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Merge pull request #1957 from PySimpleGUI/Dev-latest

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PySimpleGUI committed Sep 10, 2019
2 parents a2c1974 + e5b5ca7 commit 571cdffe511842cfd663bbe4d5a4f9ea120b2f08
Showing with 10 additions and 10 deletions.
  1. +10 −10 docs/Pythonic GUIs.md
@@ -28,8 +28,8 @@ Now there's a loaded word. It's subjective to be sure, but there are certain tra
A few traits that I find particularly enjoyable about the language and perhaps fall into the "Pythonic" category are:

* User code is often short
* Code can be simultaneusly compact and readable (and beautiful too)
* Python emphasises simplicity
* Code can be simultaneously compact and readable (and beautiful too)
* Python emphasizes simplicity
* It's modular and has namespaces
* List and Dictionary containers are hecka-powerful (this was surprising)

@@ -70,7 +70,7 @@ There are plenty others, but for this discussion, this is our list.

### Not From Here

One interesting and problematic fact about the top 3 GUI pacakges in Python is that they were not written for Python. They were designed, written, and used with C++ prior to being adapted to be used with Python.
One interesting and problematic fact about the top 3 GUI packages in Python is that they were not written for Python. They were designed, written, and used with C++ prior to being adapted to be used with Python.

Bringing an existing GUI library into Python isn't the problem here. The problem is that they also brought a rigid definition of how a user's GUI code is be architected. All three of these packages require the user to write their GUI code using an Object Oriented architecture.

@@ -80,7 +80,7 @@ Classes are a way to create new types in Python. They are also used, heavily, in

The "preferred" (only practical) way to use these GUI packages require the end user to design and write their GUI in an object oriented manner. Pick up a book on any of these GUI libraries and you'll see in every exercise the word Class. It's just how it is.

Sure, you can, with some effort, "get around" using classes, but it's not straightforward nor easy, a couple of the defining characteristics of being "pythonic".
Sure, you can, with some effort, "get around" using classes, but it's not straightforward nor easy, a couple of the defining characteristics of being "Pythonic".

Think through the Python standard library and it's many packages. Do any of these packages require you to design large sections of your code in a particular way in order to use them?

@@ -96,7 +96,7 @@ In Python, if you want something called, you call it.

### Events - Queues

Let's take queues as an example for handling "events". In the Python library there is a `queue` module that has an object called, you guesded it, a `Queue`. In some languages or libraries, a Queue object like this one would generate a callback when something arrives in the queue.
Let's take queues as an example for handling "events". In the Python library there is a `queue` module that has an object called, you guessed it, a `Queue`. In some languages or libraries, a Queue object like this one would generate a callback when something arrives in the queue.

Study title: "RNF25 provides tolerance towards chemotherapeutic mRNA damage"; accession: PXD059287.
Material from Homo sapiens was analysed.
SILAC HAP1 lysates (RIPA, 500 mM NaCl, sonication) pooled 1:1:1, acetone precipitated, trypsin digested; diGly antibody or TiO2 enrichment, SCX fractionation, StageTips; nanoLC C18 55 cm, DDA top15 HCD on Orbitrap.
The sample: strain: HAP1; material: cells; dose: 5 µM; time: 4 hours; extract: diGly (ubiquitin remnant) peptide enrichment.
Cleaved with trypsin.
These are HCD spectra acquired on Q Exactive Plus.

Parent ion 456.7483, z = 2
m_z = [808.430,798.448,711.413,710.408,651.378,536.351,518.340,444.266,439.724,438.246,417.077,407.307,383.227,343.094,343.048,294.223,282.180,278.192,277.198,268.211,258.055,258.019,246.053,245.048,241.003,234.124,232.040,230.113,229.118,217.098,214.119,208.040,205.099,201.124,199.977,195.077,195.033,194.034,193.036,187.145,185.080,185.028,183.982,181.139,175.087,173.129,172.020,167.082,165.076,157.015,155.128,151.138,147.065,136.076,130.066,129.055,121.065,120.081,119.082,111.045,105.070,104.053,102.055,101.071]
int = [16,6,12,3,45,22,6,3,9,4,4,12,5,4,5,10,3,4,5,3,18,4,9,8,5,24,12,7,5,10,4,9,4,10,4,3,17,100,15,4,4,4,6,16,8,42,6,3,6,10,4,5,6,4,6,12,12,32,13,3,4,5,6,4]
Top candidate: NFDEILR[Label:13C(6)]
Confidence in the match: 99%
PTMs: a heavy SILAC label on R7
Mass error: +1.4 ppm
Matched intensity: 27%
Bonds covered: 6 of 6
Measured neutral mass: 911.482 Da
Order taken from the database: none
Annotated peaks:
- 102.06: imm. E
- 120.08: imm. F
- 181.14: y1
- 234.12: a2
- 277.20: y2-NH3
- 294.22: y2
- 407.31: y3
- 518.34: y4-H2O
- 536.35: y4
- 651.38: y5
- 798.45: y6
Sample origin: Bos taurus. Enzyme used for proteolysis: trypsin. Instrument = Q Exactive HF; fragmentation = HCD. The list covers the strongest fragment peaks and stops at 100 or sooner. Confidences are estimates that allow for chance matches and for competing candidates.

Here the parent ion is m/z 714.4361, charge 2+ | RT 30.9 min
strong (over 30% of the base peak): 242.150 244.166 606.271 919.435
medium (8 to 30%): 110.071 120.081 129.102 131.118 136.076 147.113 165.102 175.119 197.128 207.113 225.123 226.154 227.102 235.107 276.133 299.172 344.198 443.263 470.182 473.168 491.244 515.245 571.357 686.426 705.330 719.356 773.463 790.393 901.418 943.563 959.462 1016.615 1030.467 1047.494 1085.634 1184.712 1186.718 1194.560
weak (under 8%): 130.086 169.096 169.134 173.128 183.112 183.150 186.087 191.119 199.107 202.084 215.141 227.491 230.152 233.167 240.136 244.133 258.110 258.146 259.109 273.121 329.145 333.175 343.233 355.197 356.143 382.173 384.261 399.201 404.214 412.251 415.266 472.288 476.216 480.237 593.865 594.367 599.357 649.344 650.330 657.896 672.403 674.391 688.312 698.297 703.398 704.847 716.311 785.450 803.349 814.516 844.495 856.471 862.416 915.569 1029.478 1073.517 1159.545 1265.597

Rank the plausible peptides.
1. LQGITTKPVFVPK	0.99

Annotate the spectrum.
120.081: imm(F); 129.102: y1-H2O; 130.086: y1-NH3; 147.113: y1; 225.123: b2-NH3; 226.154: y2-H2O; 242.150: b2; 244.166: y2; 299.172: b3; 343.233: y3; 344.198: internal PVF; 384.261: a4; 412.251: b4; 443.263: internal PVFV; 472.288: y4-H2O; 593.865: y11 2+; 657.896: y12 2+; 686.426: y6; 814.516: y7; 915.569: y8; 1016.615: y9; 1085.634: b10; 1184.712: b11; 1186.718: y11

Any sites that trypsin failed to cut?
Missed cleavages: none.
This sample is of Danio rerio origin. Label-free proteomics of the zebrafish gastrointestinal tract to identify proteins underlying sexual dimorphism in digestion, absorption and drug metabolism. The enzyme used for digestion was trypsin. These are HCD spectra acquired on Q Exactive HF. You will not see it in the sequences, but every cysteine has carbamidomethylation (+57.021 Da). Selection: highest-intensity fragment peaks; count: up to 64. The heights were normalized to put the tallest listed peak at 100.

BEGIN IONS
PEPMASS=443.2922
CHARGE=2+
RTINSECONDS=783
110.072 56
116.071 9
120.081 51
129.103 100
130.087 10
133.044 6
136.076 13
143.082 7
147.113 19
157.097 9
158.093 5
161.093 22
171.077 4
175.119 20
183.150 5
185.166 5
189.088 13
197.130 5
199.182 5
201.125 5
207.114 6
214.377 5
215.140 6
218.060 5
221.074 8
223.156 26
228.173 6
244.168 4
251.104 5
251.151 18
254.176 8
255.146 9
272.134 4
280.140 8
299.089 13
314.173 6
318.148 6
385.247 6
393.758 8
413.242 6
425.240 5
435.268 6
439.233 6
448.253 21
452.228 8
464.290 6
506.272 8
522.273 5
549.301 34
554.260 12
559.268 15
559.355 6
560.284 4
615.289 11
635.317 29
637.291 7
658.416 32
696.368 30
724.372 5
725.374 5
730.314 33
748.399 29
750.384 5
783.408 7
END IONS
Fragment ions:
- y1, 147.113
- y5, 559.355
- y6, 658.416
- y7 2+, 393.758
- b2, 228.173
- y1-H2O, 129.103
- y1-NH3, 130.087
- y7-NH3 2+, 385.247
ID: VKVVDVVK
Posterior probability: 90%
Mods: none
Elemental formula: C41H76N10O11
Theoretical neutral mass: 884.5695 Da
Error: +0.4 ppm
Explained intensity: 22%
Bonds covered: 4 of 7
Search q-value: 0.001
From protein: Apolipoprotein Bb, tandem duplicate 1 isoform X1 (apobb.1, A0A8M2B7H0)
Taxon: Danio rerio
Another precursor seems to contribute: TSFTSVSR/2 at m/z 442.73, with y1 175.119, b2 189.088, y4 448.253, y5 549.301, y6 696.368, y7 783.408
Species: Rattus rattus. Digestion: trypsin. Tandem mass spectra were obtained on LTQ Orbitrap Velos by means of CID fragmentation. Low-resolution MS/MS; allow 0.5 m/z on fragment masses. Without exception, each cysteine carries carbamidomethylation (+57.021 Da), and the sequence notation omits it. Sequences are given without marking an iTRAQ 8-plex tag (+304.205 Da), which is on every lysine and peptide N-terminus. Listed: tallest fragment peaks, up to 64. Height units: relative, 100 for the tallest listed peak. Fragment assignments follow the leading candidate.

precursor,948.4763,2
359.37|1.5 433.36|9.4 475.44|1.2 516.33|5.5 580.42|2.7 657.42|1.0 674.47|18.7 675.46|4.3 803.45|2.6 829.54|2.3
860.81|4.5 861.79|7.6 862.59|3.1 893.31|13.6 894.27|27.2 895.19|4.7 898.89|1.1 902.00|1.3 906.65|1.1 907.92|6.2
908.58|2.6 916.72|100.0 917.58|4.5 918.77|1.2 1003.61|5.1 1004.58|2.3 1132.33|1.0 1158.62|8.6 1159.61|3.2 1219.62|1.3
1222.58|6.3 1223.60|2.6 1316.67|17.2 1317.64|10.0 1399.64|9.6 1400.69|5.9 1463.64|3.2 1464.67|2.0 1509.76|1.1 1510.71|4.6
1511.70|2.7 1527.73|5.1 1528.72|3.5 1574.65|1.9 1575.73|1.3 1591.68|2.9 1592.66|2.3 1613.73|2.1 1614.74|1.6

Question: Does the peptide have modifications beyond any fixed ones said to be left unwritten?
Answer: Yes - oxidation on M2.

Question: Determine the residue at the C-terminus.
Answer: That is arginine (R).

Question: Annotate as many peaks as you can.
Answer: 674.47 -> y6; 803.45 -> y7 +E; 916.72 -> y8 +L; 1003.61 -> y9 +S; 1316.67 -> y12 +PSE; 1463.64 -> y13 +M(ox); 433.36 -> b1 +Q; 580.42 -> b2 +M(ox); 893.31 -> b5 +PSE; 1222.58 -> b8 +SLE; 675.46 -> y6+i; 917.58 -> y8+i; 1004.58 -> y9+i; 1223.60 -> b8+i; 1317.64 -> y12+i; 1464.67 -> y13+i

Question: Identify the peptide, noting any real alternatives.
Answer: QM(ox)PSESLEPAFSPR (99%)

The way this `Queue` works in Python is that you `get` an item from the Queue. There are 2 modes you can use, blocking and non-blocking. Additionally, if blocking is specified, you can set a timeout value that will raise an Empty Exception when nothing is found in the queue within the timeout.

@@ -129,7 +129,7 @@ Remember this model, you'll be seeing it again later.

When thinking about making a GUI module in Python, from scratch, what would be some of the defining characteristics? Here's my short list:

* Be accessable to everyone
* Be accessible to everyone
* Make it "Pythonic", of course
* Make use of the Python language's unique constructs

@@ -141,11 +141,11 @@ Let's get concrete so that these concepts and characteristics can be demonstrate

Let's talk about these characteristics individually.

#### Be Accessable to Everyone
#### Be Accessible to Everyone

Since everything's an object in Python and Python programmers are comfortable using objects, use objects in a way that's logical and simple, but don't require the user to create new objects of their own (i.e. they don't have to write the word class).

In order to make a button, users use the `Button` object. To show some text in the window it's a `Text` object, etc. We're just talking about using these objects, just like Theads or Queues.
In order to make a button, users use the `Button` object. To show some text in the window it's a `Text` object, etc. We're just talking about using these objects, just like Threads or Queues.

#### Python's Core Types

@@ -162,11 +162,11 @@ layout = [ [Text('This is some text on the first row')],
[Text('And text on second row'), Button('Our Button')] ]
```

What we have is a list, with two lists inside of it. Each of the interrior lists represents one row of the GUI. Looking at this layout, it's probably obvious what this window will look like.
What we have is a list, with two lists inside of it. Each of the interior lists represents one row of the GUI. Looking at this layout, it's probably obvious what this window will look like.

#### Making a Window

We've got our window's interrior, now let's make a window. Like other std lib calls, such as Threads, mentioned before, it's a simple object that users interact with.
We've got our window's interior, now let's make a window. Like other std lib calls, such as Threads, mentioned before, it's a simple object that users interact with.

```python
window = Window('Title of window', layout)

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